Sounds more like a series of blood fueds than roleplaying.
In his Runequest Land of Ninja game I started out with a Samurai called Hitachi Toshiba, after about an hour of tedious random encounters my name had expanded to include just about every Japanese electronics company I could think of and circled around the entire character sheet.
I did once create a LOTFR Character called Yamaha Kawasaki.
Dysfunctional? Hell yes! A nasty combination of short attention spans, barely suppressed feuds, juvenile humour, bad music and golf balls. I gamed with various members of this group for years (until leaving school, going to University, finding something better to do or some of them turning into complete bastards got in the way), why oh why oh why?
I could go on with tales of our ineptitude but maybe I should go and unburden it to someone professional.
Might be an idea.
Matthias wrote in about dicebags:
I know, pretty dumb topic, but I just couldn't make up a better one. That's life.
A couple of issues ago, there was the problem of where to get dice bags and I got a quite interesting source: Dragon Dice.
Not sure wether anyone remembers that desperate try of TSR to stop the tide of card games in those late 90s with a "Collectible Dice game". The game was actually fun but nowaday it's as dead as Spellfire (and that means dead beyond death!).
Anyway, with each starter box of Dragon Dice there came a very nice dice bag. As far as I know there were red bags and yellow ones (possibly one was the German version, don't know) and each had the TSR-logo - and I'm talking about the one with dragon! - printed on it.
So look out, maybe in your local games store, there's still a starter left gathering dust and you can convince/threaten/beat the assistant to give it you for discount ;-)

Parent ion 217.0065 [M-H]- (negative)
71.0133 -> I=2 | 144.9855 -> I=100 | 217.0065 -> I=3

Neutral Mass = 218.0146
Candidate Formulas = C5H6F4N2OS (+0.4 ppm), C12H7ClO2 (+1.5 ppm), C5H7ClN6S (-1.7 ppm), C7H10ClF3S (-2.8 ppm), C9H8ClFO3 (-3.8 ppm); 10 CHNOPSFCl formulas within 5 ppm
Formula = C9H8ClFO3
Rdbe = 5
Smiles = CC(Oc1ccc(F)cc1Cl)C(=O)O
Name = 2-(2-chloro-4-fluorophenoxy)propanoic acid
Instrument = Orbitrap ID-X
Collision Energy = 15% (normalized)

Issue 7 was great, really loved it :-),
Freak of Nature wrote in to say: "Congrats.....again"
Well, another outstanding issue this time round and only 5 or 6 weeks late [technically. I mean, you said end of '01 for it but you know, that could well have been as late as the last seconds of New Year's Eve]. Perhaps a second issue this year isnt entirely out of the question then.
Here it is!
Bubba sorry about the job. Hope you have another one by the time this is published.
I do, thank you. :)
Okay then - on to the issue. Dont let Jason whatever-his-name-was write for you again. His cliches of roleplaying was entirely accurate and i recognized myself in a lot of it. But it wasnt funny. Now, I know you dont *have* to be funny every time but it's almost become expected of you and that just wasnt up to your usual standard. [That may well be the first bad thing Ive ever said about Critical Miss.]
On the other hand I've had quite a lot of people tell me they really liked it. I think humour is often subjective, and no-one's going to like everything.
Conception. I didnt go but I know people that did and they seem to have had a lot more fun than you. The 'slave auction' system for getting into games was used at last year's GenCon in Olympia and our group [4 of us usually] managed to get into everything we wanted to, which makes me think there just werent enough versions of the games you wanted being run. Regardless, now youre familiar with the system perhaps youll have better luck in future. [Hate to rub it in, but Im going to anyway - I heard Witchcraft was great.]
Well, that will please Bog Boy. :-)
At this point the letter discusses Barcode, and says a lot of very nice stuff (really) but contains a few spoilers. I don't want to ruin it for anyone who hasn't yet read the story, but still intends to. So if you've already read it, or never intend to, you can click here to get the full text of what he said about Barcode.
For the benefit of those who don't want to read that, I'll provide an edited version of what was said here (i.e. minus the spoilers):